Welcome to Wells Menopause Clinic

Please note this clinic does not offer an emergency service – emails will be answered within 5 working days unless the clinic is closed. Any temporary closures will be mentioned here.

News May 2022

I am temporarily closing my waiting list to NEW patients  to concentrate on setting up an NHS menopause clinic for Somerset. If you live in Somerset, you can check if you meet the criteria for the Somerset NHS Menopause Service via the Glastonbury Surgery website.

CURRENT patients can continue to email me and I will try to find you a review appointment before you run out of medication but please give at least 2-3 weeks notice.

You can access information on both private and NHS clinics via the ‘Find a Specialist Service’ on the British Menopause Society website.

I already have many patients on my waiting list for this private clinic and I will contact you as appointments become available. 

Some patients are finding their menopausal symptoms have returned when changed to the new pump-packs of Oestrogel (same pack but slightly different labels). Please see my Instagram posts and video for more details. If you are a current patient and feel this is relevant to you, please email the clinic to arrange a follow up appointment or ask your GP to change you to a different form of transdermal oestrogen.

Unfortunately there are lots of shortages of HRT at present.There is an HRT conversion chart on page 3 of the HRT factsheet on the Women’s Health Concern website – see link below. You can show this to your GP or pharmacist to help them work out equivalent doses if you have to change your HRT.

Click here for a factsheet on HRT: Types, doses and regimens

Welcome

The average age of the menopause for women in the UK is 51 but hormonal changes often start in your 40s or even earlier, long before periods stop. This leads to many different physical and psychological symptoms that can affect women to varying degrees. You (and your doctors) may worry that you are developing conditions such as dementia, a brain tumour, depression, heart disease, lymphoma, bladder disease, arthritis or fibromyalgia. You may be referred to lots of different specialists for investigations when in fact you may just need to replace your reducing oestrogen levels.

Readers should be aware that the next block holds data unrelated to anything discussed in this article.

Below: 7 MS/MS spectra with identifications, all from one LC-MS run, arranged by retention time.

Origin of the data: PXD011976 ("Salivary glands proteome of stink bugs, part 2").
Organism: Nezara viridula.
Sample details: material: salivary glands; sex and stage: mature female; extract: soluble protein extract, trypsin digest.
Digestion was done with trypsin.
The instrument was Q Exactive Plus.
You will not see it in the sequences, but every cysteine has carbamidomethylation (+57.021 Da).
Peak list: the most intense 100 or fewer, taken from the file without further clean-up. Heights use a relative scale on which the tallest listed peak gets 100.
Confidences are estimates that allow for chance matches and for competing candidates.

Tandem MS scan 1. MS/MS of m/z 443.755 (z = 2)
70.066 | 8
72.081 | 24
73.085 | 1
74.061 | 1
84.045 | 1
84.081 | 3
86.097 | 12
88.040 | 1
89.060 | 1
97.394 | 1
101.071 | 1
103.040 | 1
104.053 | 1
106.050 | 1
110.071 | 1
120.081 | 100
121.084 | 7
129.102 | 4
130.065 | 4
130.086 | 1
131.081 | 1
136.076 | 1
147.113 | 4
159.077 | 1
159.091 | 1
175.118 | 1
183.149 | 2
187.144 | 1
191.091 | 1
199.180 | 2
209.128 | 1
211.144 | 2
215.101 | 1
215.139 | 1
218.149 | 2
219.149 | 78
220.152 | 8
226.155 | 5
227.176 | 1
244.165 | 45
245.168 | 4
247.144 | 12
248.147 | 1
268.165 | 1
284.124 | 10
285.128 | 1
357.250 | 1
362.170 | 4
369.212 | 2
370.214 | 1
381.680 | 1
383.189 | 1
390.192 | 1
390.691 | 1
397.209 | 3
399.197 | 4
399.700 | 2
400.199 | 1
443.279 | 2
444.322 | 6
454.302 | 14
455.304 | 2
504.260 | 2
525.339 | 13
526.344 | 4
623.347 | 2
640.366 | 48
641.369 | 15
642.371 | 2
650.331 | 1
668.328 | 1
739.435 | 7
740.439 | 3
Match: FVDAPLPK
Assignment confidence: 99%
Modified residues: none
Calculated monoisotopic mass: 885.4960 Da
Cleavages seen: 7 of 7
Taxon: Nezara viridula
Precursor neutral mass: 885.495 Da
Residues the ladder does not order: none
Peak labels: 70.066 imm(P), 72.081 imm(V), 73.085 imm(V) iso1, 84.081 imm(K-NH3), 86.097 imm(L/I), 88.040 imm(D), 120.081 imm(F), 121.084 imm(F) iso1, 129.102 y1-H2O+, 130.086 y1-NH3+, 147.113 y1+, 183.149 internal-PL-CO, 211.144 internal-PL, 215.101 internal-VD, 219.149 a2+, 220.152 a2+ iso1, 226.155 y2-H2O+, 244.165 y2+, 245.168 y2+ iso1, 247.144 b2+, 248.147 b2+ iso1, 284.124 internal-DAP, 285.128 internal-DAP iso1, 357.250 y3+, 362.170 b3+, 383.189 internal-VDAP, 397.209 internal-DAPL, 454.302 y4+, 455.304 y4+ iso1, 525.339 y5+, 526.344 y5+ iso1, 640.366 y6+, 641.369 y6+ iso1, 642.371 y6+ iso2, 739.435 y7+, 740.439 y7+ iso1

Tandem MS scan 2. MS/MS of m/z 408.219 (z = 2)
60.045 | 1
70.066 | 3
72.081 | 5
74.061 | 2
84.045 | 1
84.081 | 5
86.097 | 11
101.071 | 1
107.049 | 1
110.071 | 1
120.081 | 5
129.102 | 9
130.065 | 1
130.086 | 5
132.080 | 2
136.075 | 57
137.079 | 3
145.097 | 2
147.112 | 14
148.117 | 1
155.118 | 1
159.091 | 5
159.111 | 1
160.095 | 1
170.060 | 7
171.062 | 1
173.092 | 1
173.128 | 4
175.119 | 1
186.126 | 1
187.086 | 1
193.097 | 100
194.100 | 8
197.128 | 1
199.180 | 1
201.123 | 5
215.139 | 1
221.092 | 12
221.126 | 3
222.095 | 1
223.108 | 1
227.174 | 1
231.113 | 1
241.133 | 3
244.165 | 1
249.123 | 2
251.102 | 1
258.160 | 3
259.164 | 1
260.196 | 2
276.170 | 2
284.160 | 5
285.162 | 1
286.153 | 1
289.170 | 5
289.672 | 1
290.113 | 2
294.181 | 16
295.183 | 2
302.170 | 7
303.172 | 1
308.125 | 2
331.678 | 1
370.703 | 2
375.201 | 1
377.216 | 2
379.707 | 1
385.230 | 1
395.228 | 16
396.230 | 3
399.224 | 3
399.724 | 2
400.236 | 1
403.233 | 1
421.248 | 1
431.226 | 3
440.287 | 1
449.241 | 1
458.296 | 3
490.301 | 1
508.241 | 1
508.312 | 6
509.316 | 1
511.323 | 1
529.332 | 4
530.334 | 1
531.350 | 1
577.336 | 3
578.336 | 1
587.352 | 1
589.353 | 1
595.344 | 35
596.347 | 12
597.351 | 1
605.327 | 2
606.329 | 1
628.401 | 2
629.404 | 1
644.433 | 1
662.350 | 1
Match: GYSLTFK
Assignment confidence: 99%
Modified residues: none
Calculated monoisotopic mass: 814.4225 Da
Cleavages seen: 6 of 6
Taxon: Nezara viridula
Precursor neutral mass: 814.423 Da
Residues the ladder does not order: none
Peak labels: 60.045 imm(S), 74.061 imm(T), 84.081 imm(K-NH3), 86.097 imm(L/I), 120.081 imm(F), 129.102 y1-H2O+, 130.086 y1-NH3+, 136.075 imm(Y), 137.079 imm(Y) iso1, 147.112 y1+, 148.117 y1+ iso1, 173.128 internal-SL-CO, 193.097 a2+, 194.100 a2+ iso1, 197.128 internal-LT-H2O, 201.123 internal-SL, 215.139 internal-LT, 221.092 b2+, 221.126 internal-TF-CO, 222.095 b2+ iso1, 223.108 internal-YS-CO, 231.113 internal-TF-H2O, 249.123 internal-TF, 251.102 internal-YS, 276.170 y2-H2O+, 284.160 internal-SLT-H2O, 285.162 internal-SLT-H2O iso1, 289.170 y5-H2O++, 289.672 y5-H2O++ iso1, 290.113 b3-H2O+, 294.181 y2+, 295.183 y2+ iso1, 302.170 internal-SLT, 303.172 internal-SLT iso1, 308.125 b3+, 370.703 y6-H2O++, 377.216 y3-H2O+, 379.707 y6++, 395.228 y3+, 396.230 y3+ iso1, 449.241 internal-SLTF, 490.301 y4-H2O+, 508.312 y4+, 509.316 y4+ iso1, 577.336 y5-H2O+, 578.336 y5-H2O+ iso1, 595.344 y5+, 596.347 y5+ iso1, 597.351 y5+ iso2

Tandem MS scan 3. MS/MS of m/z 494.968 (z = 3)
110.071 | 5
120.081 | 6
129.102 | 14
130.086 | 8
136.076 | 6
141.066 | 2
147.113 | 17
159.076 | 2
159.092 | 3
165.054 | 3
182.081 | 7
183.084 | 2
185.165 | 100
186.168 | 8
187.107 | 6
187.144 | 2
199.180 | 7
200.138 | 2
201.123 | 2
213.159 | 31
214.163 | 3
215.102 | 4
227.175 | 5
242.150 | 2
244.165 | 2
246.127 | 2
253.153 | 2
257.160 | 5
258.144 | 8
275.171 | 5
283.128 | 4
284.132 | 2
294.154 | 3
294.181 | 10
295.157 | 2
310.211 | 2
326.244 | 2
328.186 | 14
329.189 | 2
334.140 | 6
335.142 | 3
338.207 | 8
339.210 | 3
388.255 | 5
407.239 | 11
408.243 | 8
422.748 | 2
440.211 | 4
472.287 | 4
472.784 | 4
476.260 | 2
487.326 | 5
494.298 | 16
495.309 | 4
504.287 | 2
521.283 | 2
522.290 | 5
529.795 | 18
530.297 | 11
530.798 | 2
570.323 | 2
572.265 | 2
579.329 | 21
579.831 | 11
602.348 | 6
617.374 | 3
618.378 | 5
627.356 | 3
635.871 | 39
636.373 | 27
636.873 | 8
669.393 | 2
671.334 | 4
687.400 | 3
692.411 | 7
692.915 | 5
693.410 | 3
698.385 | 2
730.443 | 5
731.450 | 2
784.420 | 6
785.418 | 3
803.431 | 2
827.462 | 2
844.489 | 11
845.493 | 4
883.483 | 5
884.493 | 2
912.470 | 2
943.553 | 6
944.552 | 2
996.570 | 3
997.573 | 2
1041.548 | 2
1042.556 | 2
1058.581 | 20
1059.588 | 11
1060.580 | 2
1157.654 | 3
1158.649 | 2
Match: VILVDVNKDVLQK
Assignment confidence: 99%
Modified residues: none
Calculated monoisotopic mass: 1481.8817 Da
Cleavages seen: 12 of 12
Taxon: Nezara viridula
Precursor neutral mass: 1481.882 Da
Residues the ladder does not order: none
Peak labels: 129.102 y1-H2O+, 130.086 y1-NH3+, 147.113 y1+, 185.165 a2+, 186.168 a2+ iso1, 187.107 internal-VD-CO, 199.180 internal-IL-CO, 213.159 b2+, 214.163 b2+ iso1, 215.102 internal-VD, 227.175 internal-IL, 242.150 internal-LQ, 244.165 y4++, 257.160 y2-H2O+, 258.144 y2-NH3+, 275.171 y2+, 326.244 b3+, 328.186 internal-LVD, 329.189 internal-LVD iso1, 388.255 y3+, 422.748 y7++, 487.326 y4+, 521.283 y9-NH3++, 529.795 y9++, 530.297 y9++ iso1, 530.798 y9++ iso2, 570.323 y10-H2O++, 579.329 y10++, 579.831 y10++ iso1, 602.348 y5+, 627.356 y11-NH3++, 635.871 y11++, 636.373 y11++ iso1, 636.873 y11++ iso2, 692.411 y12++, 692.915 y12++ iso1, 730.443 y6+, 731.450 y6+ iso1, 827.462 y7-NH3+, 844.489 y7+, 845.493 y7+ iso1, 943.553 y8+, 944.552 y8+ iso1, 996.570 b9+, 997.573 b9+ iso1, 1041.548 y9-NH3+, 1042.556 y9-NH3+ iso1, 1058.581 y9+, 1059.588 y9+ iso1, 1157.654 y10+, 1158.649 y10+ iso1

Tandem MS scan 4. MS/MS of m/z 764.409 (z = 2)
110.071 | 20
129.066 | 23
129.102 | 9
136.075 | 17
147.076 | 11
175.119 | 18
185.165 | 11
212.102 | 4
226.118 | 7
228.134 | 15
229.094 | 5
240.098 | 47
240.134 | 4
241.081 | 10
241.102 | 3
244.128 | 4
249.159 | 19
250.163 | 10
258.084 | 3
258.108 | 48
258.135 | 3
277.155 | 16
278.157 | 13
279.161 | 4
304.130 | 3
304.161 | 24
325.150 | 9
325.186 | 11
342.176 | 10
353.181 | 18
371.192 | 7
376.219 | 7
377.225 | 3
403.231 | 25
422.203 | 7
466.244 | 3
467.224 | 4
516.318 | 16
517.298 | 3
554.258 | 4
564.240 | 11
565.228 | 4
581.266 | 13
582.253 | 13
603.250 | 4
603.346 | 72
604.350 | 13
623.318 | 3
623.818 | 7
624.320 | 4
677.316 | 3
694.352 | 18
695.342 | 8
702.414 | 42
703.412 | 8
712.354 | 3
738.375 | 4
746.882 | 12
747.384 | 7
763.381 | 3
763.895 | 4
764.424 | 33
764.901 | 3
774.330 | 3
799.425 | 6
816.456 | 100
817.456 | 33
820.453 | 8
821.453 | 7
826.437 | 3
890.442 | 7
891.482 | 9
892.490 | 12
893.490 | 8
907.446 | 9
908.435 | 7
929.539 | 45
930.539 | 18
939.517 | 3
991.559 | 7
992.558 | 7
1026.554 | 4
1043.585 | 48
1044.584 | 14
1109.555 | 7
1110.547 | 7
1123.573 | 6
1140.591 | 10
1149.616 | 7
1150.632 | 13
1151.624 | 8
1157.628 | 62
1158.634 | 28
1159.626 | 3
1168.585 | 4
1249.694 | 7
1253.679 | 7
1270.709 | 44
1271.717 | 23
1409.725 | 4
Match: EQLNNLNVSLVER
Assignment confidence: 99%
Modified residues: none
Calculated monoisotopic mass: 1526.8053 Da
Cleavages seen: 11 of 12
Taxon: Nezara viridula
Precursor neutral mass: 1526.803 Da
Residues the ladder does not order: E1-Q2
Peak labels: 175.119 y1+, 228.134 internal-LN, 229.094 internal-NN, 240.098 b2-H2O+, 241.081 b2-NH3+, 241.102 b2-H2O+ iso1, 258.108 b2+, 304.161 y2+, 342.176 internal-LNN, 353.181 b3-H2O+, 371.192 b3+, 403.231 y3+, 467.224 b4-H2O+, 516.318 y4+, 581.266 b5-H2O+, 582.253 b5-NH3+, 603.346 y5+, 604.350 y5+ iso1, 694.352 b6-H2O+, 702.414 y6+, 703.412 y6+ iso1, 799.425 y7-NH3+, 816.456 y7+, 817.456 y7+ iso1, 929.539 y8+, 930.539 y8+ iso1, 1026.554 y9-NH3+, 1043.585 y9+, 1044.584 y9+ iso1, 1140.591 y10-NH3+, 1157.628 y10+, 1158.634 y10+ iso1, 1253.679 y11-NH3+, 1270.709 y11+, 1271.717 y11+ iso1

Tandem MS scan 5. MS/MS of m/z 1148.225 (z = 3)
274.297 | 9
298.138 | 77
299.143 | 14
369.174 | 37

This symptom checker  (click to download or open)  may be useful to print off and fill in if you are having a GP consultation. If attending my clinic, we will go through these symptoms during the consultation.

Why go private?

Ideally all menopause care would be available on the NHS but sadly this is not the case for many women at present. GPs are under immense pressure with rising workloads and reduced staffing levels. Some GPs are not aware of the current evidence on the safety and benefits of HRT. Others are aware and trying to advise women during 10 minute appointment slots, very difficult for both patient and GP. A private consultation can give you plenty of  time in a relaxed setting to discuss your symptoms and look at all your options for improving both how you are feeling now and improving your future health.

  • My aim is to spend time working out the right HRT options for you and to then get you back to your GP for ongoing NHS prescriptions and follow up if possible. Everything I prescribe is available on the NHS apart from testosterone which is currently not an option in some areas. Hopefully this will change soon. I have recently managed to get testosterone for women on the Somerset GP Prescribing Formulary and menopause doctors are working on this in other areas of the UK.
  • I can also look at your lifestyle and how this can be improved. However it can be so much easier to make lifestyle changes once HRT has improved your debilitating symptoms.
  • Some women may request HRT from their GP but are told it is not safe for them to start or to continue it long-term due to underlying health conditions or their family history. In many cases certain types of HRT can be prescribed safely. Other women may have been told to stop HRT after 5 years or once they have reached 60 but would now like to restart it. If indicated I can write to your GP to advise them about the current evidence on the safety of HRT in your particular case. For most women, especially under the age of 60,  the benefits outweigh any risks and long-term HRT can significantly reduce the risks of cardiovascular disease and osteoporosis. 
Dr Juliet Balfour
BSc MBBS MRCGP DRCOG DFSRH
Advanced Certificate in Menopause Care
BMS Menopause Specialist